State workers deserve a raise this year - if only to help offset the anticipated rise in health care and pension costs.
State employees haven't had a raise since 2007. Since then, they have faced furloughs, layoffs and pay cuts.
This year, the S.C. House Ways and Means Committee has approved a 2 percent pay raise starting July 1 for state employees and teachers. Some state law enforcement officers would get a 5 percent raise under the plan.
But if the plan is approved as written, lawmakers will give with one hand and take away with another. While workers would get a long overdue raise, they also would have to pay an extra 4.6 percent for their state health insurance and most likely will have to pay an extra 1 percent of their salaries into the state retirement fund to help make up for its $13 billion deficit.
The effort to shore up the state's retirement system is warranted. That represents one of the Legislature's most pressing challenges this session.
But as the economy improves and state revenues rise, state workers deserve to be rewarded for their sacrifice during difficult times. Pay increases are necessary not only to maintain morale but also to help ensure that the state can attract qualified workers and continue to provide the services that residents depend on.
Some cynically regard state workers as overpaid bureaucrats feeding at the public trough. In reality, the average state employee earns less than $40,000 a year, and 62 percent of them make between $15,000 and $35,000 a year, according to the S.C. State Employees Association.
Public workers include teachers, state troopers, public health workers, social workers and others who help ensure our safety and well being. These workers aren't just a luxury - they are essential to maintaining the public order and the overall quality of life.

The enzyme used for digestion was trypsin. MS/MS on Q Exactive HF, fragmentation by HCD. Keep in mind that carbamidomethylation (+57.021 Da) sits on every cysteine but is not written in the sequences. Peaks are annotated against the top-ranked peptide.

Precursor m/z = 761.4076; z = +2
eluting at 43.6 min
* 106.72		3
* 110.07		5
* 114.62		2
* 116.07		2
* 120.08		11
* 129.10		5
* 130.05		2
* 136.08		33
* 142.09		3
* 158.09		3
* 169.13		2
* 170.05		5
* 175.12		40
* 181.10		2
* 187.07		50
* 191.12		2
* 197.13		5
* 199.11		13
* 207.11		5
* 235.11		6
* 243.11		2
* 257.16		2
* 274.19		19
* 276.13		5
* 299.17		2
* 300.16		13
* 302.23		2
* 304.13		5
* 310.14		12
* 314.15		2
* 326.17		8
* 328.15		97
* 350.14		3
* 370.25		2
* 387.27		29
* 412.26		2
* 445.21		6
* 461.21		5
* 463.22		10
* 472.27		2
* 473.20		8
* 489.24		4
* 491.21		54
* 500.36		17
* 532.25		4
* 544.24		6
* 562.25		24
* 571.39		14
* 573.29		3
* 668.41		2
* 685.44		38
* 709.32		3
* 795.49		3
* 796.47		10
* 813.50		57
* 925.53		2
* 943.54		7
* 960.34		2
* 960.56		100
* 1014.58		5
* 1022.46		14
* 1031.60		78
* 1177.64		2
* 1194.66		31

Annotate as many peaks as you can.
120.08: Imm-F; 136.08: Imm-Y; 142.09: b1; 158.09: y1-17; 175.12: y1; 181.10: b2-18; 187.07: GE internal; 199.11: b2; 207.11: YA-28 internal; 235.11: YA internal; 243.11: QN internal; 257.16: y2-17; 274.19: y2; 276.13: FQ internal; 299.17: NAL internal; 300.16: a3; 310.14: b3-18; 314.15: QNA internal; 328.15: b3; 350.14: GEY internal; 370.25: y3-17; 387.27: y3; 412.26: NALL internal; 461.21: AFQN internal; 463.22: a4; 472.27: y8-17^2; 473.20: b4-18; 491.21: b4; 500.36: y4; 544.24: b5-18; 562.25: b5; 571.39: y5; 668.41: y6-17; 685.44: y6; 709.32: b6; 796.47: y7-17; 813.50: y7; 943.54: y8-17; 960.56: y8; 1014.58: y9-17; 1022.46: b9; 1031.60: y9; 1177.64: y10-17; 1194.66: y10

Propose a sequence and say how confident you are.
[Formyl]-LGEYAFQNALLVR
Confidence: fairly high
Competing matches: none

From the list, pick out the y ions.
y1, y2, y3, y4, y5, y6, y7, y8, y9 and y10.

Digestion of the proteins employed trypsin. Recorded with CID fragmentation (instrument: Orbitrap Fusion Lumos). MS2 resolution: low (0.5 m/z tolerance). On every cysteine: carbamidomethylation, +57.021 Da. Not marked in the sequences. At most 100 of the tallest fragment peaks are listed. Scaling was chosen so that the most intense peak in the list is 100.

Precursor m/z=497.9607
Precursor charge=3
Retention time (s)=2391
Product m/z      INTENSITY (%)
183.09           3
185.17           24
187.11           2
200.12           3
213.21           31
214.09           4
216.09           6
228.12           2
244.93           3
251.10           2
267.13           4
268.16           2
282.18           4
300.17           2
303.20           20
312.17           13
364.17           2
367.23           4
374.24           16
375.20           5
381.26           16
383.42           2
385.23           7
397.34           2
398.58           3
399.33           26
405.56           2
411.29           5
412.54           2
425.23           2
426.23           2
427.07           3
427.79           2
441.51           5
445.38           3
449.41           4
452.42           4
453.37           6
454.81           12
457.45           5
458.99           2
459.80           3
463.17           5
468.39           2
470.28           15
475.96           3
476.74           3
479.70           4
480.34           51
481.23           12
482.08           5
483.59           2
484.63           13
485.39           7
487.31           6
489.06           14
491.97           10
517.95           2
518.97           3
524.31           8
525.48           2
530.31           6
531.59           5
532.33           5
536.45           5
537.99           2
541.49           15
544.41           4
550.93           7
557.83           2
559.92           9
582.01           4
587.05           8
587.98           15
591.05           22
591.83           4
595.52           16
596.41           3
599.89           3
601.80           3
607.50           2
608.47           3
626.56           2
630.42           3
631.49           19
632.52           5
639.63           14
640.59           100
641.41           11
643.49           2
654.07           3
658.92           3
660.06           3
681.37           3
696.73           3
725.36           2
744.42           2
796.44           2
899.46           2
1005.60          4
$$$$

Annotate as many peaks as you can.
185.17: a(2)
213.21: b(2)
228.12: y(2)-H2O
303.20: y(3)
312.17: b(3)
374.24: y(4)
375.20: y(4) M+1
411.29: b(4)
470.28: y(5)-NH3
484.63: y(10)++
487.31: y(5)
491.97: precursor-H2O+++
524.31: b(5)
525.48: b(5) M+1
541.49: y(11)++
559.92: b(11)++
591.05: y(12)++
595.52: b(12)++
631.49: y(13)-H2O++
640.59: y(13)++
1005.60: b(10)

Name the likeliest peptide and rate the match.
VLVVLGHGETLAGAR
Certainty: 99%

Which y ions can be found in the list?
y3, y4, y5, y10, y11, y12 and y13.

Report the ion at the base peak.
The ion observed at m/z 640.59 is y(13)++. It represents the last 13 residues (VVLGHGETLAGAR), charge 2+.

Continuing to starve state employees is shortsighted. House Minority Leader Harry Ott, D-Calhoun, recently proposed including a 1 percent bonus for state workers and teachers in the state budget.
Ott said the money would come from the state's reserve funds or savings accounts. The bonus would be a one-time event, not recurring next year, to help offset the increased cost of health insurance and pension contributions.
But even if lawmakers reject the one-time bonus, they should embrace raises for state employees. A well-qualified, fairly paid state work force benefits not only public employees themselves but also the state as a whole.
State workers not only serve the needs of the public but also represent a significant block of consumers who help strengthen the state's economy. But they can't spend the money if they don't have the disposable income.
State employees have gone too long without a raise. They deserve one this year, even if it only keeps them from falling further behind.
We hope the full House will follow the lead of the House Ways and Means Committee and grant employees a raise.